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Why doesn't carbon form bonds with itself to form a molecule? Carbon shows the property of catenation, so why doesn't it form a cyclic molecule such as:

 C = C 
 ‖   ‖ 
 C = C 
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    $\begingroup$ graphene, diamond, fullerenes ... $\endgroup$
    – gilleain
    Nov 15, 2018 at 9:23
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    $\begingroup$ also relevant : chemistry.stackexchange.com/questions/43887/… $\endgroup$
    – gilleain
    Nov 15, 2018 at 11:58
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    $\begingroup$ buckyball also... $\endgroup$
    – MaxW
    Nov 15, 2018 at 20:55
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    $\begingroup$ Diamond and graphene if not engineered down do not qualify as molecules. Buckyballs is a nik for Buckminsterfullerenes. See Oscar Lanzi below for an answer $\endgroup$
    – Alchimista
    Nov 17, 2018 at 17:43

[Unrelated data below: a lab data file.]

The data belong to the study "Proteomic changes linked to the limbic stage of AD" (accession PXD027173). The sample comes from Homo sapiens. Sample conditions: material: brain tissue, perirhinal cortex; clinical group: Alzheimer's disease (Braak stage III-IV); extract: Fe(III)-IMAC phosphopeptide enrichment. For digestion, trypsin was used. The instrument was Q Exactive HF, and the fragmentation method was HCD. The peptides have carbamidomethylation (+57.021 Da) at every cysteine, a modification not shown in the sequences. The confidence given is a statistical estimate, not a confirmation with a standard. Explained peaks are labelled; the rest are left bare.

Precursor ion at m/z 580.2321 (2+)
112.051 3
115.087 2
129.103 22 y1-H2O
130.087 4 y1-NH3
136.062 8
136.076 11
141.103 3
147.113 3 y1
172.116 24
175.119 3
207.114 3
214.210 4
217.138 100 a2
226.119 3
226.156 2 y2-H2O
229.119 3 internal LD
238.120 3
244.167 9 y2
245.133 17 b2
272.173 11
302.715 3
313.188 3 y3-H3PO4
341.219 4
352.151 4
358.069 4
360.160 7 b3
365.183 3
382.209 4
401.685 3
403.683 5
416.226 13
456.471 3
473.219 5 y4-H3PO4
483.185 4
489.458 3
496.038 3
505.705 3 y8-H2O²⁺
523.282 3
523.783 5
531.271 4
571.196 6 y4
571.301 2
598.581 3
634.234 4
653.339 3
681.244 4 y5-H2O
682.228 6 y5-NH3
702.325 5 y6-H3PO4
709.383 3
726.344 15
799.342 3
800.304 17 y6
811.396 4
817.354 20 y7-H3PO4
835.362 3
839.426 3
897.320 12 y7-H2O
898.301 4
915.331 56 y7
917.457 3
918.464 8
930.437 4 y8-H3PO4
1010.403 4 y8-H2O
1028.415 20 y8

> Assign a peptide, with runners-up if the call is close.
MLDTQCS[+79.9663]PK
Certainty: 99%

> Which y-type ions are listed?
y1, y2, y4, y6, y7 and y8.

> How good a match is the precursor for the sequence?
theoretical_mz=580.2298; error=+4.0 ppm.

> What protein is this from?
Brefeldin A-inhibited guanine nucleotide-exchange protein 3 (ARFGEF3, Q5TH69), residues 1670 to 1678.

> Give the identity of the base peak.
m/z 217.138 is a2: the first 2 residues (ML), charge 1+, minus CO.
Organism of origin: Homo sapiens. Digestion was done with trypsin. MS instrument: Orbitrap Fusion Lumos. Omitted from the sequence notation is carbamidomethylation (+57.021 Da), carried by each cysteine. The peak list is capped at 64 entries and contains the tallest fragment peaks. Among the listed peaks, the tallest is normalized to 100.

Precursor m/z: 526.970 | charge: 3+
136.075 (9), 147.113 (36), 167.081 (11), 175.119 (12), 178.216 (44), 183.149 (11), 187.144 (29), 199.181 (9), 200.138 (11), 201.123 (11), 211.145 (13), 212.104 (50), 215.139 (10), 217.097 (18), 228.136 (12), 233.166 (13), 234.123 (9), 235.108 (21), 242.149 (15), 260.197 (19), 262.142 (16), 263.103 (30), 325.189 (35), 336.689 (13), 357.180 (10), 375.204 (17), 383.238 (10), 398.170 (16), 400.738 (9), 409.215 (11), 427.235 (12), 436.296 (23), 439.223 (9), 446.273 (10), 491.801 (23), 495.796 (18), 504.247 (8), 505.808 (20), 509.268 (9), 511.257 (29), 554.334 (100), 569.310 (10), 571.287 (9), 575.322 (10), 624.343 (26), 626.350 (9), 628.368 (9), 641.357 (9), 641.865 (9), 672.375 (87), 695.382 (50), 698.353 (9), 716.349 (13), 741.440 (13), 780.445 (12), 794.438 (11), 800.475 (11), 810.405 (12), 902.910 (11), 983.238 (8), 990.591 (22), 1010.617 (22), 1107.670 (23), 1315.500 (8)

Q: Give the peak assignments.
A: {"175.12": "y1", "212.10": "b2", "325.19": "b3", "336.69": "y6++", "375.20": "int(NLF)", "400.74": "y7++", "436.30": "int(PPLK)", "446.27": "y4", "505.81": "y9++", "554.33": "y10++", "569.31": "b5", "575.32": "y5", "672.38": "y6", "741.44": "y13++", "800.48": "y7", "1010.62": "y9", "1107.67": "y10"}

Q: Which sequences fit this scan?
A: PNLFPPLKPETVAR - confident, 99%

• $\begingroup$ That specific molecule would be monstrously unstable due to ring strain. But plenty of other molecules with just carbon would not be and many exist. $\endgroup$
    – matt_black
    Dec 18, 2023 at 12:38

1 Answer 1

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They do form. Besides fullerenes, there are carbon molecules with varying numbers of atoms around some stars[1]. Vaporized graphite in such envirinments produce chains of 3 to 30 carbobs and larger spheroidal clusters of 40 to as many as 100 carbins. These may combine with hydrogen and nitrogen to form circumstellar polyynes. Such molecular forms are, of course, less stable than the macromolecular structures we more commonly see under ambient conditions.

Reference

  1. H. W. Kroto, J. R. Heatth, S. C. O'Brien, R. F. Curl. R. E. Smalley (1987). "Long Carbon Chain Molecules in Circumstellar Shells". The Astrophysical Journal 314, 352-355.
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